“American workers are the lynchpin of a healthy economy,” he said in a statement. “Employers provide the capital and take the risk to create value in services and products. Families are the backbone of our society. For all of them, we need an economy that invests in people and rewards hard work. To start, and to be clear, this tax bill cuts taxes for low income Americans, and it does so by doubling the standard deduction. Middle income families will benefit from lower rates and doubling the child tax credit to name just a few policies. And for those itemizing on their tax return, up to $10,000 is still able to be deducted from property and income taxes, along with the mortgage interest deduction; when you combine this with lower income tax brackets and higher income thresholds, the overwhelming majority of my constituents will get a tax cut. This means hard earned money back in your wallet to be saved, invested, and spent at businesses in Southeastern Pennsylvania. I believe hardworking taxpayers deserve a tax cut and that is why I’m proud to support this tax relief bill.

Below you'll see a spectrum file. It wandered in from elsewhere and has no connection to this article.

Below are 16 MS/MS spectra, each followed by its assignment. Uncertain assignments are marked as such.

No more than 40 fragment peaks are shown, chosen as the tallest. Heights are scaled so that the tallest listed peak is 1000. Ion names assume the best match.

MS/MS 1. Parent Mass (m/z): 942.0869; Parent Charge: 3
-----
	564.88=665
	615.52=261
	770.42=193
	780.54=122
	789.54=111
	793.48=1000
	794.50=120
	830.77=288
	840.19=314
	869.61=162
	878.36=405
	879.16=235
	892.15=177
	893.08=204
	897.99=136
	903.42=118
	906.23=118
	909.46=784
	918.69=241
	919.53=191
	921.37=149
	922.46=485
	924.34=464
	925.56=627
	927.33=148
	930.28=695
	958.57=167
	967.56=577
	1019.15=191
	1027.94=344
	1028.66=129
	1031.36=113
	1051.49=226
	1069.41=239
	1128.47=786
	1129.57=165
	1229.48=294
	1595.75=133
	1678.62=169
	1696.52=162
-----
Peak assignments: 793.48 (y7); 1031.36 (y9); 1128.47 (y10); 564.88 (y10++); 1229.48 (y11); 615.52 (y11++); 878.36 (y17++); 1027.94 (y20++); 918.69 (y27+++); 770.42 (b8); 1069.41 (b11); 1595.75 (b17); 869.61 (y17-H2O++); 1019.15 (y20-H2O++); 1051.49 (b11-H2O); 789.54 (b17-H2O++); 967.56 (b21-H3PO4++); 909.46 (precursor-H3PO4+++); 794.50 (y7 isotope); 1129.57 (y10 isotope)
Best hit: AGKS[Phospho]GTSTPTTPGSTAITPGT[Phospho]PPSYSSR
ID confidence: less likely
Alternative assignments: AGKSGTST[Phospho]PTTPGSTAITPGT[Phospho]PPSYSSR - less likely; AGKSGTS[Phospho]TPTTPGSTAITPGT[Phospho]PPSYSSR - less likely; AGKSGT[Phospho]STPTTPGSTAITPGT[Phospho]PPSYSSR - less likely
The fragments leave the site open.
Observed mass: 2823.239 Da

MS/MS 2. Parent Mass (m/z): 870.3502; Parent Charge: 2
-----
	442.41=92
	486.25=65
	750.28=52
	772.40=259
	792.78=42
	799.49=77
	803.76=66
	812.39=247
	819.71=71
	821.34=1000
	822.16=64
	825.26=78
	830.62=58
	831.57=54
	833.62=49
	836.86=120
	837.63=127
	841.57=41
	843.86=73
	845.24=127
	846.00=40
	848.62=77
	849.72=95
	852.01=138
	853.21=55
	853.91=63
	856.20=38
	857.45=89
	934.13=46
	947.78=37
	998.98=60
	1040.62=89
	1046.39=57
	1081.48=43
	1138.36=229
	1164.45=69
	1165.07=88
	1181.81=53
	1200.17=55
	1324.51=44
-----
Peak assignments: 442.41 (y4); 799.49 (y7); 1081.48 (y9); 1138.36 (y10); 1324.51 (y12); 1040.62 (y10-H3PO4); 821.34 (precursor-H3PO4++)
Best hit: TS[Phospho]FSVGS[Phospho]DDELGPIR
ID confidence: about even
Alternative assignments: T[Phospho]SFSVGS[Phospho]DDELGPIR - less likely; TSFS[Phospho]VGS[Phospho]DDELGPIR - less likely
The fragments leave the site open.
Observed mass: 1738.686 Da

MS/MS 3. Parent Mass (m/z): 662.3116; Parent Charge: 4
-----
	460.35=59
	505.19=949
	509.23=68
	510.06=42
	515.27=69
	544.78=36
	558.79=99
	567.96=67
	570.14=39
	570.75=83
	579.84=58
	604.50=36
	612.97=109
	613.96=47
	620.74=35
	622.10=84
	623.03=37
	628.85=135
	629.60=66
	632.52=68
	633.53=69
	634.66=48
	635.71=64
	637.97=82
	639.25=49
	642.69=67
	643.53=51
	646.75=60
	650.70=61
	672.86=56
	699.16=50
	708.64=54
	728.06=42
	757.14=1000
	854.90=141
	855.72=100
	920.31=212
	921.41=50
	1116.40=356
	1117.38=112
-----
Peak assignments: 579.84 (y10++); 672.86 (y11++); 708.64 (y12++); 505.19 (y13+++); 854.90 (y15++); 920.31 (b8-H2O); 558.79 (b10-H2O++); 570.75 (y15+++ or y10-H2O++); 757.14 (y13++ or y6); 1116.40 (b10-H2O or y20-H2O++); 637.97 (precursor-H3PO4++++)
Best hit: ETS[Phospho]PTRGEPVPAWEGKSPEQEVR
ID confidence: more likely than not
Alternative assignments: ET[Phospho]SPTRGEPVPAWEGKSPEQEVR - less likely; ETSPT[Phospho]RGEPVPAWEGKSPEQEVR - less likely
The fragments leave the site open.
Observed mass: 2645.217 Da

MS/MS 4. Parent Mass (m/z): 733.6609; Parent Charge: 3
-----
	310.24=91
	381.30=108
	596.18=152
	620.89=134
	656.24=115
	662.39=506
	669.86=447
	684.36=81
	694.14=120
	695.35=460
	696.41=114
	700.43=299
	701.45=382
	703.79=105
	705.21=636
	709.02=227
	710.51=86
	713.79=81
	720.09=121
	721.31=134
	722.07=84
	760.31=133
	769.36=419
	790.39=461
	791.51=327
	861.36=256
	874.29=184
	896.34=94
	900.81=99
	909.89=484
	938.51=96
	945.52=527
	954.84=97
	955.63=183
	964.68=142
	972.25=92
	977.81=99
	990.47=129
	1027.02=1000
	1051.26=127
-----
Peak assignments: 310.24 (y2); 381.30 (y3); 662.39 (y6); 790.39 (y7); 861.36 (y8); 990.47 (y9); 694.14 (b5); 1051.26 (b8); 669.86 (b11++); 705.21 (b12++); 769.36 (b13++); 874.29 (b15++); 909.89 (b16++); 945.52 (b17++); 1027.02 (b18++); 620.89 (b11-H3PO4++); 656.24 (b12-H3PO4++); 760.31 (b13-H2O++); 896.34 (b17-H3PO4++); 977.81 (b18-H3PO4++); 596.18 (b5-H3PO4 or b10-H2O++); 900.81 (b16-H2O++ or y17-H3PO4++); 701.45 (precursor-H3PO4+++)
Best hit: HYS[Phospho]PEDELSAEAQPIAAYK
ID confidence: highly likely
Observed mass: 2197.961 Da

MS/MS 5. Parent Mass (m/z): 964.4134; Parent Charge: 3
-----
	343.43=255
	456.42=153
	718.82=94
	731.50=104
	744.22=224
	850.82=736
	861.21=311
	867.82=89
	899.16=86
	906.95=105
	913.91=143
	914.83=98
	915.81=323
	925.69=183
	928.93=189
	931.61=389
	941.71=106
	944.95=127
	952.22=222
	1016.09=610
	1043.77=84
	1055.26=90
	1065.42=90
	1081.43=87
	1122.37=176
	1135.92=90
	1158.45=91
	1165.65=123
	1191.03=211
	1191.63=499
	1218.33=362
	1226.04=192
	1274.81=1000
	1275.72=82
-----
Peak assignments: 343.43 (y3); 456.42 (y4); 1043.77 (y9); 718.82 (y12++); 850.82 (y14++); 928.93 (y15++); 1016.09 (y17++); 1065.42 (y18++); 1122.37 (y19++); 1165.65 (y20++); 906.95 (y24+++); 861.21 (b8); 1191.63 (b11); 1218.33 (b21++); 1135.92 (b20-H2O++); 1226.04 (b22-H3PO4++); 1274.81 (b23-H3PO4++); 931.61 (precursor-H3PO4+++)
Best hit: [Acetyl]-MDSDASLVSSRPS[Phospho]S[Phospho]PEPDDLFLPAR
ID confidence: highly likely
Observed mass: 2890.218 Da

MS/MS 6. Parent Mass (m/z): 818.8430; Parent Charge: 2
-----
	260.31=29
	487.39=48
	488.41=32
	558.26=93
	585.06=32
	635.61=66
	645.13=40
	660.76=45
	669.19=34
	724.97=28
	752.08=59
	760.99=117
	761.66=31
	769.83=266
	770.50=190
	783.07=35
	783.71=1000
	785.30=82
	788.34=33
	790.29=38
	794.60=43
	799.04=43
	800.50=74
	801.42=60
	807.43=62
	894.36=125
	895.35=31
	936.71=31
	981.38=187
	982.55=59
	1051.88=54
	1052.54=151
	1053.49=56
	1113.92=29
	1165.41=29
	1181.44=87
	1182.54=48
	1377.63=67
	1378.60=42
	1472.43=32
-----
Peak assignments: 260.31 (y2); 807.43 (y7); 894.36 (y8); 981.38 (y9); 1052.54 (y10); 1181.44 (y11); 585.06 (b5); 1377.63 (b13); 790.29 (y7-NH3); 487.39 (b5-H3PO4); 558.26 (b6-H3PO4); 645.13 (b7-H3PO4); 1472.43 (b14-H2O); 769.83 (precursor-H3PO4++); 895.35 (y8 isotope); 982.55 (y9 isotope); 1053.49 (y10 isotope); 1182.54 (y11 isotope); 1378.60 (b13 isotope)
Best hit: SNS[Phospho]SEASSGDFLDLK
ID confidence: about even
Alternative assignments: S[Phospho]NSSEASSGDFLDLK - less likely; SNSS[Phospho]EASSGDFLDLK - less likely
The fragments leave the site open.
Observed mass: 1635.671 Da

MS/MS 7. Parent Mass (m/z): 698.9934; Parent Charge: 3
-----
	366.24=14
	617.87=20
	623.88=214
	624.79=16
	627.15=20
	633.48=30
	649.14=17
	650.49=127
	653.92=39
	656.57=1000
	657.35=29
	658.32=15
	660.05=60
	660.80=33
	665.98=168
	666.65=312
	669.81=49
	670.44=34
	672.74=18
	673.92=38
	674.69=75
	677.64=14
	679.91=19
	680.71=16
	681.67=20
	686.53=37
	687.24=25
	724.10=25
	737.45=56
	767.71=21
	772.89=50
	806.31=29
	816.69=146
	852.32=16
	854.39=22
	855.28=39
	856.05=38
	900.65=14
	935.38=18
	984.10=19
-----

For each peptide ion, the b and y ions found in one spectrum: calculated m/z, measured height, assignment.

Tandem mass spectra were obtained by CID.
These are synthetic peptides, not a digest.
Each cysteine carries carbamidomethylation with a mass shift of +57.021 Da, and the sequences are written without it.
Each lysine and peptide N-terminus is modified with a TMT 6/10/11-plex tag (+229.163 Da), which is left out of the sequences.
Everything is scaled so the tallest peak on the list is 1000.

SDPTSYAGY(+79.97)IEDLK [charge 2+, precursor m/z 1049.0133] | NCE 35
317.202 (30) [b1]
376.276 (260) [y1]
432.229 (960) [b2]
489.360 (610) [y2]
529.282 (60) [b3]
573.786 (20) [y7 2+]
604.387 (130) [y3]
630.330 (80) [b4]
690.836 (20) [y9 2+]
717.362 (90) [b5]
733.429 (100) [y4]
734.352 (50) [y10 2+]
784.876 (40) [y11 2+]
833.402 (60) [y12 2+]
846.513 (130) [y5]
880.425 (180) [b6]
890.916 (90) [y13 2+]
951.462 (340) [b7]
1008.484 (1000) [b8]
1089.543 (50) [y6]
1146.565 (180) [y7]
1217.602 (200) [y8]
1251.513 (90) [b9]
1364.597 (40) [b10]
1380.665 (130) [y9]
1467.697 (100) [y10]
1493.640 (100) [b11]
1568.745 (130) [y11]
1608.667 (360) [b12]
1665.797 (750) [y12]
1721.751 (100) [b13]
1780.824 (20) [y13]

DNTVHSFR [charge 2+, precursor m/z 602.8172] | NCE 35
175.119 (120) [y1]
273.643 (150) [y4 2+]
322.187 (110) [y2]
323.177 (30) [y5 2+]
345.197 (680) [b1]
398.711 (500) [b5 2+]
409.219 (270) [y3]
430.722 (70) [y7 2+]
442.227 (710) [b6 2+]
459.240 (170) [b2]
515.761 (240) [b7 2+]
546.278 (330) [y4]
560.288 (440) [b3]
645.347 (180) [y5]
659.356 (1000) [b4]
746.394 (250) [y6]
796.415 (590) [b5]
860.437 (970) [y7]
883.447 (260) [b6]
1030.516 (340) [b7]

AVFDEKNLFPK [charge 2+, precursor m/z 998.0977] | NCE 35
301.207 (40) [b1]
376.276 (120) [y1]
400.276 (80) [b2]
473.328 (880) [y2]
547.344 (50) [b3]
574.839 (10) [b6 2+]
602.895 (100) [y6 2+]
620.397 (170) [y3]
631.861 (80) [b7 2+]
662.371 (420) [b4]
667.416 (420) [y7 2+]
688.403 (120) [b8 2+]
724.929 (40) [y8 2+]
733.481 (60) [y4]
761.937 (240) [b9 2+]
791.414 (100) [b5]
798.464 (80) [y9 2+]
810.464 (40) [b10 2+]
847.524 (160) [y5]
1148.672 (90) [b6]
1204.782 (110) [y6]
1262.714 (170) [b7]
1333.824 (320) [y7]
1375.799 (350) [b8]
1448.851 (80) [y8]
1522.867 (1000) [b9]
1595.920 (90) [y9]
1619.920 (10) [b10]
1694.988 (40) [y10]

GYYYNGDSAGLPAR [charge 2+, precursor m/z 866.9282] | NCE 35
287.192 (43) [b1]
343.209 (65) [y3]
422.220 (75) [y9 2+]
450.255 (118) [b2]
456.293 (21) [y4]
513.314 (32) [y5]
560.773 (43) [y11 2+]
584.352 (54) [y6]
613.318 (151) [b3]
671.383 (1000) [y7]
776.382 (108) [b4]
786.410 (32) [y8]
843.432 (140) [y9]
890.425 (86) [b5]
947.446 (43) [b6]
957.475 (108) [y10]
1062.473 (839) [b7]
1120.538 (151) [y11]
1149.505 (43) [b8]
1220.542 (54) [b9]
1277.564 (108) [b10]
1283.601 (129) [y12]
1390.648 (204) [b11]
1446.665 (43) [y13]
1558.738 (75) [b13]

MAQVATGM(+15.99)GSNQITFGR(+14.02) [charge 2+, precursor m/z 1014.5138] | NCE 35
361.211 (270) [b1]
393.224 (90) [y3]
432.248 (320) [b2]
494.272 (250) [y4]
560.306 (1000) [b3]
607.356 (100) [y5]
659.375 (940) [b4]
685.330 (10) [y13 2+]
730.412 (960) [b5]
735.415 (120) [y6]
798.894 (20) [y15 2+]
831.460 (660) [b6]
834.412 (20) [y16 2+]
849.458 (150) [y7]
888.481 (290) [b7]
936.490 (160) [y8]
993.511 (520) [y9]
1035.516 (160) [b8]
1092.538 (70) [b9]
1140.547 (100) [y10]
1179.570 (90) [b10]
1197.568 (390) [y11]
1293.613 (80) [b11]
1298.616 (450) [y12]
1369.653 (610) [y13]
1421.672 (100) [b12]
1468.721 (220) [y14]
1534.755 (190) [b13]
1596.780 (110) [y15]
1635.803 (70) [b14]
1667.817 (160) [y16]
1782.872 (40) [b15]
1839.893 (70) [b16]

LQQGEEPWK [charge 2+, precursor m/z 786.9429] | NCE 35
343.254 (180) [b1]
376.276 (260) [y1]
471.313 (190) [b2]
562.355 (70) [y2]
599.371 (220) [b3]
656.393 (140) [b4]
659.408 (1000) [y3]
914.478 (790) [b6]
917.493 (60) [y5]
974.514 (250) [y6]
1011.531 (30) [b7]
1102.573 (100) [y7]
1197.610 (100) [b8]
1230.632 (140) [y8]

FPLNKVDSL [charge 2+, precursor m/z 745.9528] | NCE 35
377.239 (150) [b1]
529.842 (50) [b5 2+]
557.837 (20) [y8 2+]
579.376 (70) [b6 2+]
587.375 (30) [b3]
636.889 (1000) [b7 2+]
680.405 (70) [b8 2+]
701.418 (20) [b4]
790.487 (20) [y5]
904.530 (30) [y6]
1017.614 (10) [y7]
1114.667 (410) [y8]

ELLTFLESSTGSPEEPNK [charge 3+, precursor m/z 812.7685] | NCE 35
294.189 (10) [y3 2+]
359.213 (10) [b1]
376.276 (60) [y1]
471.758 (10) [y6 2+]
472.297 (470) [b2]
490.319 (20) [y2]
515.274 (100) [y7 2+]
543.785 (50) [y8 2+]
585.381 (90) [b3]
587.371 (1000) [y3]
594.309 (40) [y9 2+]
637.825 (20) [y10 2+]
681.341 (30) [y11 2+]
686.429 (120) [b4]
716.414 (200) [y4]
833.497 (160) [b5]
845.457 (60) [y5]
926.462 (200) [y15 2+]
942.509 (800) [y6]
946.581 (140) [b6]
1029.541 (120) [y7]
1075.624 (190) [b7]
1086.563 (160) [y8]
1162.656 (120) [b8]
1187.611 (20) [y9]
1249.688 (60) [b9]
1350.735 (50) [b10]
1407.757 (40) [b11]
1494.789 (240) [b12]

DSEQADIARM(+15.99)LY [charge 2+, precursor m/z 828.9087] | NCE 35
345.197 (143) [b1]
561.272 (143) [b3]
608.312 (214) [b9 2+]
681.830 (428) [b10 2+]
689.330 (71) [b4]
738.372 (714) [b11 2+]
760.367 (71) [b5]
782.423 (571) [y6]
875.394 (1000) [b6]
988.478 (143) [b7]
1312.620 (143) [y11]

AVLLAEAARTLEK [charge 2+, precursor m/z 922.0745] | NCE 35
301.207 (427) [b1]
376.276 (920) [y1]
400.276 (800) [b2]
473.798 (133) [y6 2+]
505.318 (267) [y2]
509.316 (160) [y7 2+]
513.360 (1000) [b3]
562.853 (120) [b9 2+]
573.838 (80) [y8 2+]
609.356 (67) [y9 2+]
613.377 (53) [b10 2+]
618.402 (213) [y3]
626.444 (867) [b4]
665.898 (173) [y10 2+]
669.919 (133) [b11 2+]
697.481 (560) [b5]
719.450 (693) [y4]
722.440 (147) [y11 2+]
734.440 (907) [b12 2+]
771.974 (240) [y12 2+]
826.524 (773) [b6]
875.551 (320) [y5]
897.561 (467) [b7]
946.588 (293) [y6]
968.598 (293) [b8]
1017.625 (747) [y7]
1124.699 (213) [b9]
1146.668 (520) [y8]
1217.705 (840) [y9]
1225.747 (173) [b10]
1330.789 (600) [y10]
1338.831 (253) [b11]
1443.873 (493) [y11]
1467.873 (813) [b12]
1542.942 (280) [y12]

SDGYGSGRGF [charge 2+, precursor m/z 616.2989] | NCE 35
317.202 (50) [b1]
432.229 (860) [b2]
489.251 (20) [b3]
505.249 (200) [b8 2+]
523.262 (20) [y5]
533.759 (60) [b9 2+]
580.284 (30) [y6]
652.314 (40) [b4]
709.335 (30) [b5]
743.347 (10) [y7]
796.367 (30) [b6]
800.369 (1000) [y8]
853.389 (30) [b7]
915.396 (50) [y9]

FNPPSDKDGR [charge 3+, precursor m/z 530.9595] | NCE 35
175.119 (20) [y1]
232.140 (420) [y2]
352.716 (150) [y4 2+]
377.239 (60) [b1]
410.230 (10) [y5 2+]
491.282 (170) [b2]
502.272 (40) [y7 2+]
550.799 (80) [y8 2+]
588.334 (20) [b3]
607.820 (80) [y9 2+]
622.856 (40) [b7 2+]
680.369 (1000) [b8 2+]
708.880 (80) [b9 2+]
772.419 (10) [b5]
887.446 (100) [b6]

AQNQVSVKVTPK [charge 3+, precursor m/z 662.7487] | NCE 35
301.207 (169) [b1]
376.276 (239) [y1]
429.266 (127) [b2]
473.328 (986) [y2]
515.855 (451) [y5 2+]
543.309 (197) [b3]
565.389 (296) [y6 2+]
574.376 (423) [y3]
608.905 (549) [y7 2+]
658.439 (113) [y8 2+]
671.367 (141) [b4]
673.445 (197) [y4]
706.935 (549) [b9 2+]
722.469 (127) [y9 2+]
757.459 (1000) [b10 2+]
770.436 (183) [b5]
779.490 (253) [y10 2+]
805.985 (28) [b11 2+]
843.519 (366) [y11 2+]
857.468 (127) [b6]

“On the business side, small businesses will have more capital to invest – in their workers – through higher wages and with more job creation – and in their equipment and machinery, which will also have a positive economic impact. This bill will create jobs. And a tighter labor market means companies compete for workers and wages rise. We are losing jobs and investment to other countries. Today, the U.S. corporate tax rate remains at 35 percent while the worldwide average corporate tax rate is 22.5 percent. Did you know that the average rate among U.S. trading partners, the vast majority of which have converted to territorial tax systems, is 24.6 percent? This tax bill makes us competitive for future investment and growth in the global economy.
“There are so many myths that persist, and I would like to clear up a few of them. The teacher supplies deduction remains. The child tax credit has been expanded. The charitable deduction continues and expands. We have maintained the earned income tax credit. We have improved savings accounts for education. Tuition waivers for graduate students will remain untaxed. We have preserved the medical expense deduction and even expanded it for two years. We have lowered individual tax rates across the board to zero, ten, 12, 22, 24, 32, 35, and 37 percent respectively, which benefits all Americans. A typical family of four earning the median family income of $73,000 will receive a tax cut of $2,059. The average single mom in America makes around $41,000. Under this legislation, she will receive a tax cut of over $1,300.”
But Chrissy Houlahan, the Democrat who appears likely to take on Costello for his seat next year, both disagreed and said that a number of things that the Congressman said were inaccurate or disingenuous.